You’ll see well grown, healthy plants every where at the show. And just as you’d expect from gold medal nurseries the plants look entirely pest free! Pristine flowers and foliage with not a blemish in sight; even normally slug-prone hostas are immaculate.

 

 

Ideas to copy
If, like the exhibitors, you have a passion for plants take a leaf out of the exhibitors’ book, and check plants over as you water them. Look carefully for signs of damage from pests and disease. Prevention is always better than cure but be prepared to act fast to nip any small problems in the bud before they turn into a major infestation.
If the plants in your garden have leaves that look more like lace doilies it’s time to wage war on slugs. Whether you garden organically or resort to pellets there are plenty of different ways to minimize slug damage. One of the newest is Grazers, already well known for deer and rabbit control, they’ve got a brand new product that targets those slimy molluscs and claims to reduce them considerably.
Nemasys slug control uses microscopic nematodes; an effective tried and tested treatment. Use the pack as directed and water in when the soil is warm and already moist.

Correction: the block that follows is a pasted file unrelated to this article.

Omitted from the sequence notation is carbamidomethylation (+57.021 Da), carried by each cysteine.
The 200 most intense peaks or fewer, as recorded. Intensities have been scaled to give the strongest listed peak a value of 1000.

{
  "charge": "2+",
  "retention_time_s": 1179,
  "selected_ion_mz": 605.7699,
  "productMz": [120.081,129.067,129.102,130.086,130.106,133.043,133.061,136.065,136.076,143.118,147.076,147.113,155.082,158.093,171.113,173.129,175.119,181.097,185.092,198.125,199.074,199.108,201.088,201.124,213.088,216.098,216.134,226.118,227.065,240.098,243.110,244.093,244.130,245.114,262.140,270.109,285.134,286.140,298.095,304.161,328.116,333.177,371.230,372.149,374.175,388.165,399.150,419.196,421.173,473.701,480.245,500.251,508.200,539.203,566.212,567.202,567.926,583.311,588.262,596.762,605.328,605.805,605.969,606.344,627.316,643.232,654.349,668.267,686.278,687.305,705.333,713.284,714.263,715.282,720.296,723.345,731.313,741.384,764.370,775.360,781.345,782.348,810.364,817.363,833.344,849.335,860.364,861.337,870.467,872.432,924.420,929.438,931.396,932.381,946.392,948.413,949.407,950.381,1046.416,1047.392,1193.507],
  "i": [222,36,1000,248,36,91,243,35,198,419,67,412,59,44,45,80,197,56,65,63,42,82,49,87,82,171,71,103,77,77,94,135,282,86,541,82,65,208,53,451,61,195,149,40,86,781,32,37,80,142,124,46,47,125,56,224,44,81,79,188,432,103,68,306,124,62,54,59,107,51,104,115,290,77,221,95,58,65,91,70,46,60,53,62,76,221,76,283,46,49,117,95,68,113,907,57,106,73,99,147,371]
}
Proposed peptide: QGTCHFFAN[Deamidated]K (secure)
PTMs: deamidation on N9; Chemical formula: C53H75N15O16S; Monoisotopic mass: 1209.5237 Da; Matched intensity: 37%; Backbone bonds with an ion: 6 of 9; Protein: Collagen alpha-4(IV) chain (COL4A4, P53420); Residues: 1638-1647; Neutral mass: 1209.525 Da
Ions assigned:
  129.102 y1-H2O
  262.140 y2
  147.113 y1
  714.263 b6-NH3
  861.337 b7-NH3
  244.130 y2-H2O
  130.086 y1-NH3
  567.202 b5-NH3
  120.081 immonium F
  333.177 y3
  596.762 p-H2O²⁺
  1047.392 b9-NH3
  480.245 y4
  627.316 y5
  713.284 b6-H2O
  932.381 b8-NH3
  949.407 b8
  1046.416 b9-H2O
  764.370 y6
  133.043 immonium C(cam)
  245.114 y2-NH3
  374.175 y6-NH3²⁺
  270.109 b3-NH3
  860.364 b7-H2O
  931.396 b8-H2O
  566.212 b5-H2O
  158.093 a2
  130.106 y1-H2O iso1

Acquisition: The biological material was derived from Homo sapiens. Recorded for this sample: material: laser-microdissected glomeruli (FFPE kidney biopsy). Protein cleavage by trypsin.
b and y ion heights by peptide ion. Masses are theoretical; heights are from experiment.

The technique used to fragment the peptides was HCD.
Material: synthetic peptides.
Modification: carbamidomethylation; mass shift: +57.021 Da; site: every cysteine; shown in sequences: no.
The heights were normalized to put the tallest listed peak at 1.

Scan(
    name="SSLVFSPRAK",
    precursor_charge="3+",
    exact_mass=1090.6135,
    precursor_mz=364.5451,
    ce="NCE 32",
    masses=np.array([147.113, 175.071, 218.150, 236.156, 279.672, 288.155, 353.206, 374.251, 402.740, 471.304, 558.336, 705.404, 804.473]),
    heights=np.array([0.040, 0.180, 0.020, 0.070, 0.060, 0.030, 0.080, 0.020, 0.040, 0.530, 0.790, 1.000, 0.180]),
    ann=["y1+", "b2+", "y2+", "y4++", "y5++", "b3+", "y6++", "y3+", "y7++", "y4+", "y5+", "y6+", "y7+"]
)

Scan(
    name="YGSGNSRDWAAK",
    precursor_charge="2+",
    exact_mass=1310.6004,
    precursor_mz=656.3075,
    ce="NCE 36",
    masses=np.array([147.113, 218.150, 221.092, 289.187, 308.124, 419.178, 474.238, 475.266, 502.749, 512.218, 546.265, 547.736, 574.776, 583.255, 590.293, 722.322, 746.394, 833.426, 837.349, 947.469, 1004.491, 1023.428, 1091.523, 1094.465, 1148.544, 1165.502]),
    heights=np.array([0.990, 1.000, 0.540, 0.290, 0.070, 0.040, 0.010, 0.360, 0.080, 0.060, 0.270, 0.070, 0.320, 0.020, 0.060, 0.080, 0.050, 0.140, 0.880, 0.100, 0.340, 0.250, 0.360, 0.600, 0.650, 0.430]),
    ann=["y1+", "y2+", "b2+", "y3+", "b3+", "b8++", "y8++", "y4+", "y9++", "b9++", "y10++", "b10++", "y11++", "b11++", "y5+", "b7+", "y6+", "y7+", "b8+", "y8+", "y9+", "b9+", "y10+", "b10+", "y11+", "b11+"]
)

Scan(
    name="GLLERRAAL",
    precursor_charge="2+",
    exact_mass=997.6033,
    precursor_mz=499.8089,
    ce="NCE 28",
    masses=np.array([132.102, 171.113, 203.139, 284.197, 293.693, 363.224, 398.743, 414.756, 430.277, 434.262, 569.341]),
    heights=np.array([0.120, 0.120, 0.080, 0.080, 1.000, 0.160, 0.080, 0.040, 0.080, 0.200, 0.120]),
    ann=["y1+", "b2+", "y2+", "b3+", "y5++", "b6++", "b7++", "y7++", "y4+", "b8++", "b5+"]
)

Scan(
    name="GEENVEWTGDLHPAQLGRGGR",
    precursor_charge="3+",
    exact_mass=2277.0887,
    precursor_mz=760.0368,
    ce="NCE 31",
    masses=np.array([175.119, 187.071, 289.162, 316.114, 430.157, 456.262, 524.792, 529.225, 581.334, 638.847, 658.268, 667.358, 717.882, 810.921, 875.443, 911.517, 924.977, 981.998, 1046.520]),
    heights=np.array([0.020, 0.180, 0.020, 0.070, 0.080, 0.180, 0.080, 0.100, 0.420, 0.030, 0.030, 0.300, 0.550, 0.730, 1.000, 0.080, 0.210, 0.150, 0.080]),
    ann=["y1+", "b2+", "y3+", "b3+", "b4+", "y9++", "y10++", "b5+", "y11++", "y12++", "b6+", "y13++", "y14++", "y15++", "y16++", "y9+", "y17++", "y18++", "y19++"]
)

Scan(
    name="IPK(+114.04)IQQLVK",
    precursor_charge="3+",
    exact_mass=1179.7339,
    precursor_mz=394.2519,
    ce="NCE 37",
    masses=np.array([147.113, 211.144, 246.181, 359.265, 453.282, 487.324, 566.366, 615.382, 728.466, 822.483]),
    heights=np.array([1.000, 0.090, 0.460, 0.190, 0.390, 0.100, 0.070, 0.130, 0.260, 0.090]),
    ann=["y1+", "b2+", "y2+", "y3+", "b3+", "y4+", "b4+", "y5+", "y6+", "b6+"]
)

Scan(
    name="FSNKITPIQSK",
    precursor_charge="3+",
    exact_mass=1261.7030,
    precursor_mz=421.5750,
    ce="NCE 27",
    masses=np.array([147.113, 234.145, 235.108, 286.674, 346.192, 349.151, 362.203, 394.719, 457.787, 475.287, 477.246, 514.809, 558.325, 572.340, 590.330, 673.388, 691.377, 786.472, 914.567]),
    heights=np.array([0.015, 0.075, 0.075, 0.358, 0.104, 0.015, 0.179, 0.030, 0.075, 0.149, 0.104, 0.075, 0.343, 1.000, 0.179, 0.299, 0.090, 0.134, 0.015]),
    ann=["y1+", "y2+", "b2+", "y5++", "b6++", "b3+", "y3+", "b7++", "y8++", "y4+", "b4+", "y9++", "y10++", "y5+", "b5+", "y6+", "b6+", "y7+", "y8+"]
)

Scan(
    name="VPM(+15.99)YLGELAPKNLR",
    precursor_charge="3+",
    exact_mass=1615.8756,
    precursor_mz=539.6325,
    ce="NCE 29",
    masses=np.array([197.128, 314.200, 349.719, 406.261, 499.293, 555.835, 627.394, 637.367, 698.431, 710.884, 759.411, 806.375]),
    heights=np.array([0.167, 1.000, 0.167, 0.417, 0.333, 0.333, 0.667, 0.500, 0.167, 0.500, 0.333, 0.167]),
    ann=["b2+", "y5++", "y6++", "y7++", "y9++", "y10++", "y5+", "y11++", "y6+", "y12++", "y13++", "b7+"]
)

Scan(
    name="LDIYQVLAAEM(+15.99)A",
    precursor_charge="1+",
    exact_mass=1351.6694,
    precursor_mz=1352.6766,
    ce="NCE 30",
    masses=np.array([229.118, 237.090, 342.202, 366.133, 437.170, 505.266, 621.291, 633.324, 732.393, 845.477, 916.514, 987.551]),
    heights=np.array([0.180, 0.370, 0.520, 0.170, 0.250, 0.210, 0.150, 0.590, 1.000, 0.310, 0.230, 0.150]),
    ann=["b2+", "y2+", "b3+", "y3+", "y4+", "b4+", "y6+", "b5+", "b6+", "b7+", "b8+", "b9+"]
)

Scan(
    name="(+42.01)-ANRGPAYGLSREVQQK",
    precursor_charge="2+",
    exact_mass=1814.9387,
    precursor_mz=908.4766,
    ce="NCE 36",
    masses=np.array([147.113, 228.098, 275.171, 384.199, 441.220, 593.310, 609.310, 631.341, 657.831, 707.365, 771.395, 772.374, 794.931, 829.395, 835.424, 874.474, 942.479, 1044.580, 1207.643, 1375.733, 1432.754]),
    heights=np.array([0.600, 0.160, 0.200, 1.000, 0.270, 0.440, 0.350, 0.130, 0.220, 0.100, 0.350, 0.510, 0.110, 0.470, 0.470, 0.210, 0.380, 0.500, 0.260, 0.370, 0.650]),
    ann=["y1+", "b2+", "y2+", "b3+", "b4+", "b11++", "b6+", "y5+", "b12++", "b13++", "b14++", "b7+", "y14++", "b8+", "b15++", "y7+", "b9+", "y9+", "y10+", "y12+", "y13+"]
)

Whatever plants you grow vigilance, good growing conditions and the right pest and disease control products will keep plants as pest free and healthy as the plants at the show.

 

We loved looking at the smaller exhibits that run alongside the show gardens. We guarantee you’ll be bowled over by the amazing School’s Scarecrow Competition.
We spotted gorgeous plants and great products, including some amazing henhouses!
And if you love growing from seed the heritage seed swap is bound to be a favourite.
If you’re after some retail therapy it’s a real shoppers’ paradise In the Escape zone and offers plenty in the way of temptation from edible treats to practical ideas for combining food and gardening.